Blood/Body Fluids

Human blood and body fluids potentially contain blood borne viruses (BBVs), and other agents. 

The main BBVs of concern include the Hepatitis B and Hepatitis C Viruses which all cause a disease of the liver and the Human Immunodeficiency Virus (HIV), which affects the immune system of the body.

The University Blood and Body Fluids Procedure‌ outlines the process involved in assessing the risk of exposure and the action to take in the event of accidental contamination.

For more specialised work involving the handling and genetic modification of blood borne viruses there may be additional requirements and further information on risk assessment can be found in Biological Agents: Managing the Risks in laboratories and healthcare premises and A Guide to the Genetically Modified Organisms (Contained Use) Regulations.

 

Sharps Guide

The following guide outlines the basic steps for avoiding sharps injury:

  • Avoid leaving sharps lying around
  • Avoid re-sheathing any used needles/razors
  • Do not bend or break needles before discarding them
  • Place contaminated sharps/razors in disposal containers approved to BS EN ISO 23907:2012 immediately after use. Do not use makeshift containers, eg drinks cans, bottles, cardboard boxes, for sharps disposal
  • Do not place anything sharp inside a yellow hazardous waste bag as it may cause injury. They may find their way into domestic waste, presenting a hazard to staff collecting waste and/or  members of the public
  • Do not try to retrieve items from a sharps container
  • Do not place sharps containers on the floor, window sills or above shoulder level. They should be stored above knee level and below shoulder level
  • Lock the container when it is three-quarters full using the closure mechanism. Do not try to press sharps down to make more room
  • Close the aperture to the sharps container when carrying or if left unsupervised, to prevent spillage or tampering
  • Place damaged sharps containers inside a larger sharps container
  • Carry sharps containers by the handle, away from the body
  • Keep all sharps waste in a designated, secure area until it is collectedLock the container prior to disposal and check local procedures for labelling requirements

Spillage

Schools and Departments should specify the procedures, for example, spill kits and their location, decontamination procedures etc. Where relevant, this should also include the disinfectants to be used for dealing with a spillage and other forms of contamination.

All spills should be made as safe as soon as possible and staff should be protected by the appropriate use of protective clothing.

Accidental Contamination

In the event of accidental contamination, the affected area should be washed thoroughly with running water and a first aider requested by calling extension 2222. If the skin is broken, encourage the wound to bleed, do not suck the wound or swallow any water used to wash out the mouth or nose.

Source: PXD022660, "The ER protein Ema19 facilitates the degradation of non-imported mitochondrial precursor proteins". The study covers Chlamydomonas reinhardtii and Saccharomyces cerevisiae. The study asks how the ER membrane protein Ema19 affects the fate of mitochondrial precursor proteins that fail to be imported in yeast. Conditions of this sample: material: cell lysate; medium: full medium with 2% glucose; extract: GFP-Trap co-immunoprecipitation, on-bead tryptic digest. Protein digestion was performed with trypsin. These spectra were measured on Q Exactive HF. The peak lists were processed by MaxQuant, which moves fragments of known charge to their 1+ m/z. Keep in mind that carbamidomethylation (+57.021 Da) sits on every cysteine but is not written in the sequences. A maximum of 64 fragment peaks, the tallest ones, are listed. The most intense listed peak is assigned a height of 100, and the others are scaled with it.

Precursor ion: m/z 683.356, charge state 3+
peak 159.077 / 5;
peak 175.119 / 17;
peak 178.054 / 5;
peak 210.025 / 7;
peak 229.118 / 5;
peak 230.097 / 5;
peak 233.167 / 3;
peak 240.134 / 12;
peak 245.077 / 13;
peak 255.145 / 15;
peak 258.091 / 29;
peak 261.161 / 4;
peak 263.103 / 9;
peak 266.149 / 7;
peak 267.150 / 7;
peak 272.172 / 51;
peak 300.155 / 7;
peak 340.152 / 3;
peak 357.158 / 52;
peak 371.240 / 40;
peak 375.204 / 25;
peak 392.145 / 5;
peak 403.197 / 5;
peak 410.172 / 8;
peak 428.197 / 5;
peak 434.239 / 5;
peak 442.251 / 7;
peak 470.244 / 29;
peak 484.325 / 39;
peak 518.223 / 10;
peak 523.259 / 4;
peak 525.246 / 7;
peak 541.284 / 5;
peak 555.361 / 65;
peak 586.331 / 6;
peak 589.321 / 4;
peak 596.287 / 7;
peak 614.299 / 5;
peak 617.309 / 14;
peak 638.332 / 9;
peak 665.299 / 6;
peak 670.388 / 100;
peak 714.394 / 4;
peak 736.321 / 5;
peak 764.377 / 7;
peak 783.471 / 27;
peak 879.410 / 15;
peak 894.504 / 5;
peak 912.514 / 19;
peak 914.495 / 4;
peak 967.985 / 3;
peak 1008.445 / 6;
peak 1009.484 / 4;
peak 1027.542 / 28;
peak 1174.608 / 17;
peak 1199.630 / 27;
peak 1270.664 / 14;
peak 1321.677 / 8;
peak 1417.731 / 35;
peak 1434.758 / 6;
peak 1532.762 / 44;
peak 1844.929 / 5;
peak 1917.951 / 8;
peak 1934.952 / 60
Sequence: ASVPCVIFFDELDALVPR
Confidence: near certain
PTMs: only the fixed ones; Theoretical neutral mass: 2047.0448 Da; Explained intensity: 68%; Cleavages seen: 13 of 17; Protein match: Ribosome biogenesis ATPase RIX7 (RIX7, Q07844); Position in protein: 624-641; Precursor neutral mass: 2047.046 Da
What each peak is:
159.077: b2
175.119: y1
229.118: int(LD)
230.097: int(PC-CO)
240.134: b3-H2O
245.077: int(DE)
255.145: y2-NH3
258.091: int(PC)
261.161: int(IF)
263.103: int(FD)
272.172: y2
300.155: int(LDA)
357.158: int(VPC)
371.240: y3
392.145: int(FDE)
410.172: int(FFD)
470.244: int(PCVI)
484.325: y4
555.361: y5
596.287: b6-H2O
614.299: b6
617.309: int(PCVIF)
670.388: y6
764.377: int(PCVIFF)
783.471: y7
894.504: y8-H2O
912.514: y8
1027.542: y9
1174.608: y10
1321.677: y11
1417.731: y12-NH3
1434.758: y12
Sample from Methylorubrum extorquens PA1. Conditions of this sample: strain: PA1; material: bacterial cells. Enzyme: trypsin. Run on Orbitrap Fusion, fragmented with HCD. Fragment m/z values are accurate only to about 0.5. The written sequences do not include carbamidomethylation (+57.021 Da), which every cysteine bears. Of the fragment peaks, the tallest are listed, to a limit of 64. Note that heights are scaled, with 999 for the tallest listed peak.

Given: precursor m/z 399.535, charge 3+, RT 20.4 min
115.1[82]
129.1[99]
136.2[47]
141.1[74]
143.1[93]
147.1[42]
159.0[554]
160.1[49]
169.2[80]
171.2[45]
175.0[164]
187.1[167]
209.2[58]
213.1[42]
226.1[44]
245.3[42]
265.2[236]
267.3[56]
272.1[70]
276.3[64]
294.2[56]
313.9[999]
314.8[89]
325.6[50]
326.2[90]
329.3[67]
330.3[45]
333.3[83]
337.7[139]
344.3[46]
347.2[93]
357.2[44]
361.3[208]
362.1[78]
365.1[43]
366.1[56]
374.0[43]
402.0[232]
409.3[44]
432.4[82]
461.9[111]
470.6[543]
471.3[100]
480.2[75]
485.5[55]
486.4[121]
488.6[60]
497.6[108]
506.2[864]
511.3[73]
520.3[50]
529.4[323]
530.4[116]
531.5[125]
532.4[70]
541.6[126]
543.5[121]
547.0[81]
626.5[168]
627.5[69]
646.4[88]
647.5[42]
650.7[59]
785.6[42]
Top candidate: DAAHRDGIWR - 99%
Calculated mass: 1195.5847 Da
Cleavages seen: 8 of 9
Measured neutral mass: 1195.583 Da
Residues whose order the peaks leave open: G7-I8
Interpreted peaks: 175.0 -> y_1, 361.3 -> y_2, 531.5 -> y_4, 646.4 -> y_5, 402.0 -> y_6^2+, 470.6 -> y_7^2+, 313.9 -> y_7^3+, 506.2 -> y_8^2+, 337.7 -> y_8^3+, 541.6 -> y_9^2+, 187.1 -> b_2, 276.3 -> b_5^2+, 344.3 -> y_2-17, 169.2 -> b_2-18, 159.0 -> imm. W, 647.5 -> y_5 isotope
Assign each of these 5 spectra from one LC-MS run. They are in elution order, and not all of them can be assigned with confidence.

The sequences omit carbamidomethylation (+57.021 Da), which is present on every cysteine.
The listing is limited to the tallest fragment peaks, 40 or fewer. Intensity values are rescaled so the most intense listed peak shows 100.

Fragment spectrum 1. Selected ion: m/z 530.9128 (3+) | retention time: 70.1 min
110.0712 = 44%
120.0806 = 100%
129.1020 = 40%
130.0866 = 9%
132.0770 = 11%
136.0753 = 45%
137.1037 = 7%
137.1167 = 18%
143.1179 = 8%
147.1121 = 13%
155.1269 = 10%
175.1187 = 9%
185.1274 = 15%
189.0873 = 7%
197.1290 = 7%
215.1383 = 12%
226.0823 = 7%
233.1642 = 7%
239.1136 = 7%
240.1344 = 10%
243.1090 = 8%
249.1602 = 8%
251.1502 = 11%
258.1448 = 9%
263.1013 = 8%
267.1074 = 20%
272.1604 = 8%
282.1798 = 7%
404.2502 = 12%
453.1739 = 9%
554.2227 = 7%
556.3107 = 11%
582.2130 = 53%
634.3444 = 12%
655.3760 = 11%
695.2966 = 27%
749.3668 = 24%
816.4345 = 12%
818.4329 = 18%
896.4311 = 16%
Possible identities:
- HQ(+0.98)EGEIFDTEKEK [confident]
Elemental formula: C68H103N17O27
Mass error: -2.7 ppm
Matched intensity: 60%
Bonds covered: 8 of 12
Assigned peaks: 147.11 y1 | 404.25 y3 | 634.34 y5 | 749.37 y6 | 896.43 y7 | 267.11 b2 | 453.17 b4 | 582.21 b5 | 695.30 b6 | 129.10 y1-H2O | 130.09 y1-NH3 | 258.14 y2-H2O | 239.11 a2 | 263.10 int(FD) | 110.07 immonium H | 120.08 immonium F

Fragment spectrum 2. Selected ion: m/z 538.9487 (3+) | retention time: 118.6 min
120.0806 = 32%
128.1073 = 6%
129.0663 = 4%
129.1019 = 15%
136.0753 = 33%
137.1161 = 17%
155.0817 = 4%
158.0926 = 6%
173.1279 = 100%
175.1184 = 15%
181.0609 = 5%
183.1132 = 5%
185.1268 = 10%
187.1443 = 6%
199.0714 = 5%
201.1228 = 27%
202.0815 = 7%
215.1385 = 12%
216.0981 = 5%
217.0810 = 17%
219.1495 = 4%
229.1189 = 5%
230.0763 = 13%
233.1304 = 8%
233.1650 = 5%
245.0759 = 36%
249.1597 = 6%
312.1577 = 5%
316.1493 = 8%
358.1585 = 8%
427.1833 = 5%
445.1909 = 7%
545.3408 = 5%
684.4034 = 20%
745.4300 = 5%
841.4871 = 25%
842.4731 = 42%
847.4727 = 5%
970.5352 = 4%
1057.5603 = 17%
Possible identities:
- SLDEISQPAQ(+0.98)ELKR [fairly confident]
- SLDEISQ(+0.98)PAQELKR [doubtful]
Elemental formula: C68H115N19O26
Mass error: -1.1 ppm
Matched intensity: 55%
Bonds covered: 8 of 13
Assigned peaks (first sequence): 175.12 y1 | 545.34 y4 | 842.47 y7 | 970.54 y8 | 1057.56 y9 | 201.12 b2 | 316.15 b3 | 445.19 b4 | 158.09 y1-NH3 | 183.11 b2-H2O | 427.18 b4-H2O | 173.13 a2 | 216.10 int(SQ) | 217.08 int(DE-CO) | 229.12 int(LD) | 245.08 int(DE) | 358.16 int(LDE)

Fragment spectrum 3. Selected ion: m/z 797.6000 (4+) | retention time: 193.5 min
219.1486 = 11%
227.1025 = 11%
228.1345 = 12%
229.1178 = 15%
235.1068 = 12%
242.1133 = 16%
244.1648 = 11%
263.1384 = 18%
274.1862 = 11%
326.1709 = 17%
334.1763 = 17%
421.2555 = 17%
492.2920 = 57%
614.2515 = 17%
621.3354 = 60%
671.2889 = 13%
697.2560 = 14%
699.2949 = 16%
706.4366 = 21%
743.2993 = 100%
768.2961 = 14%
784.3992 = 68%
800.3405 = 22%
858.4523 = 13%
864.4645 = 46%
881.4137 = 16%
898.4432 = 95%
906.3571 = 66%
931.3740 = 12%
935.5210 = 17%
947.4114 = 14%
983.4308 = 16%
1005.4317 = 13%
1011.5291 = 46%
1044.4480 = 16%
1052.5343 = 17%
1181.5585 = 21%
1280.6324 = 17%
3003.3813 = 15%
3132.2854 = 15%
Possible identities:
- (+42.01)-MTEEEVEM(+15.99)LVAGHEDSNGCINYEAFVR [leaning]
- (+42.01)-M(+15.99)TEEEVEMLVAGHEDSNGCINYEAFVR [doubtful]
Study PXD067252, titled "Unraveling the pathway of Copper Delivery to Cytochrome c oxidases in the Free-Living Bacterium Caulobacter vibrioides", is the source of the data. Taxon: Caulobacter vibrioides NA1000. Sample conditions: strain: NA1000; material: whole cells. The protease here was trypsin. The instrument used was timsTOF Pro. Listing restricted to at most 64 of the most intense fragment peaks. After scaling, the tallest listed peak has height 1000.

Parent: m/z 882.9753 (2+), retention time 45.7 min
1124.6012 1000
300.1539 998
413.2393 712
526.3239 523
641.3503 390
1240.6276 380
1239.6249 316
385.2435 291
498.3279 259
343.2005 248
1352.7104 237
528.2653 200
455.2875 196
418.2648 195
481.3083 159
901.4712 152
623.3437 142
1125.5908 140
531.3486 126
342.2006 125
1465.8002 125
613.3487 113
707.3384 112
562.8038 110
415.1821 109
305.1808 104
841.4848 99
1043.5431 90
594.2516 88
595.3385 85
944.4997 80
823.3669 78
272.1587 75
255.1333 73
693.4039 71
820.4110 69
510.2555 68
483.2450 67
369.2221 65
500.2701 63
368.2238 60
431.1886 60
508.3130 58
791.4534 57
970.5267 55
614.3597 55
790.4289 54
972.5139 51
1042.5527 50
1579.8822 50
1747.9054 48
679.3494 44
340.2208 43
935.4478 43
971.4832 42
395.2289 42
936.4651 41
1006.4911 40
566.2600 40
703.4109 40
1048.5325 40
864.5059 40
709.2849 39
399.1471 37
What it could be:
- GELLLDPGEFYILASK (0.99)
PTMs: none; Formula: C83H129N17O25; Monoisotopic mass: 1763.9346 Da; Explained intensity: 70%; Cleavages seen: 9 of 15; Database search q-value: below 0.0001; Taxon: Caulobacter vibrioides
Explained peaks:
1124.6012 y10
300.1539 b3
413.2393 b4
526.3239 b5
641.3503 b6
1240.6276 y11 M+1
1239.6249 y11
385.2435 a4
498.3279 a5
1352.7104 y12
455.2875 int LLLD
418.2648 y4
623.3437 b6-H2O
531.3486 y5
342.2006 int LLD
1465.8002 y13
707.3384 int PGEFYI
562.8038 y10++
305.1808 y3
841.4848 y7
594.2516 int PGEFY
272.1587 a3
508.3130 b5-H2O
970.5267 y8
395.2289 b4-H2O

In cases where exposure is considered to be higher risk, for example, a needlestick/sharps injury from a source with a significant risk factor for BBV infection, immediate medical attention must be obtained from the Accident and Emergency Department without delay so that a full assessment of the risk can be undertaken and appropriate treatment/follow-up measures can be implemented, where appropriate. 

Where the exposure is considered to be a lower risk, for example, a skin/mucous membrane splash from an individual not at high risk of being a BBV carrier then the Accident and Emergency Department should be contacted for appropriate advice.  

The Occupational Health Service should also be notified as soon as possible in order that the appropriate advice can be given.

Local reporting protocols should be followed, the Head of Department notified and an Incident/Near Miss Form (Form S1e) sent to Health and Safety by post or by e-mail to hsforms@gcu.ac.uk in accordance with the University’s incident reporting procedures.

The relevant School/Department must ensure that any persons within their area that are accidentally contaminated through infected blood/body fluids are followed up with to ensure appropriate treatment, counselling and support has been implemented and that an effective prevention strategy is in place.

If a member of staff contracts a blood borne disease as a result of an injury at work this must be reported to the University Health and Safety Advisor, their Head of Department and Occupational Health Service. On receipt of a letter from the member of staff’s General Practitioner diagnosing the disease, the University Health and Safety Advisor will notify the Health and Safety Executive of the disease in accordance with the Reporting of Injuries, Diseases and Dangerous Occurrences Regulations 2013 (RIDDOR).

There may be occasions where exposure would be classed as very low risk, for example, blood/body fluid on intact skin, it may be appropriate to wash the area thoroughly but gently with soap and running water. However, if there are any concerns the Occupational Health Department or local A&E department should be contacted for advice.